In architecture the frieze is the wide central section part of an entablature and may be plain or – in the Ionic or Corinthian order – decorated with bas-reliefs. In an astylar wall it lies upon the architrave ('main beam') and is capped by the moldings of the cornice.
In interiors, the frieze of a room is the section of wall above the picture rail and under the crown moldings or cornice. By extension, a frieze is a long stretch of painted, sculpted or even calligraphic decoration in such a position, normally above eye-level. Frieze decorations may depict scenes in a sequence of discrete panels. The material of which the frieze is made of may be plasterwork, carved wood or other decorative medium.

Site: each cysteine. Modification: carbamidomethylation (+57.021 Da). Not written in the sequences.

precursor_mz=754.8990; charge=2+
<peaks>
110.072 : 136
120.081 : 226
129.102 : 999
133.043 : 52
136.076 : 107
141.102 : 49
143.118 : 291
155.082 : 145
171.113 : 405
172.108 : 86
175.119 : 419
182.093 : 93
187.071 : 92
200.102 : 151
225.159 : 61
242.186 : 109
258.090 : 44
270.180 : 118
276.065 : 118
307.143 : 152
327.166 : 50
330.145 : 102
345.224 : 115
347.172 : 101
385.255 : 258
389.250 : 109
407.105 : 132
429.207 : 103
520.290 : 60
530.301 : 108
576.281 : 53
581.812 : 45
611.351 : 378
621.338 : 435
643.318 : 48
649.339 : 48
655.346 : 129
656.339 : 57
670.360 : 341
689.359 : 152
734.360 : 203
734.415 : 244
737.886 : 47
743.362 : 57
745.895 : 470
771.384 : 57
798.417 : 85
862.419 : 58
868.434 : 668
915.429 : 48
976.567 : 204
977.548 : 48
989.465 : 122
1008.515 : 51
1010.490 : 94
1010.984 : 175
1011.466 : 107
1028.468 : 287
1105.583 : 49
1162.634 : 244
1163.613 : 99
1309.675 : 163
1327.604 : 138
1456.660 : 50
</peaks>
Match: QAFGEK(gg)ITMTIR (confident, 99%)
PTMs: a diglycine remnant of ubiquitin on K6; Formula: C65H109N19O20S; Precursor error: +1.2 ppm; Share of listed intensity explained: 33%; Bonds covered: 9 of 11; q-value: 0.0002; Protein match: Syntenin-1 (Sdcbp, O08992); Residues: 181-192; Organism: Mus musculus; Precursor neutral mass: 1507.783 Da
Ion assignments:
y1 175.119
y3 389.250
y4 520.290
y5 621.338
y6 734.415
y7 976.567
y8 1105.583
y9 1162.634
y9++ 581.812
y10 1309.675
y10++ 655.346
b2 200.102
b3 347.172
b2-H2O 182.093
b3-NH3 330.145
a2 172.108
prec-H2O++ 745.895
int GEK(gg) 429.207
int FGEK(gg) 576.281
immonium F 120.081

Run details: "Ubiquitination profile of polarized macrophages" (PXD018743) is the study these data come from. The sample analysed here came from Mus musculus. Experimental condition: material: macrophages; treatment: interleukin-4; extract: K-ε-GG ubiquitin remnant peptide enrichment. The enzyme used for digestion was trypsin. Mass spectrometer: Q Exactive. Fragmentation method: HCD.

A pulvinated frieze (or pulvino) is convex in section. Such friezes were featues of 17th-century Northern Mannerism, especially in subsidiary friezes, and much employed in interior architecture and in furniture.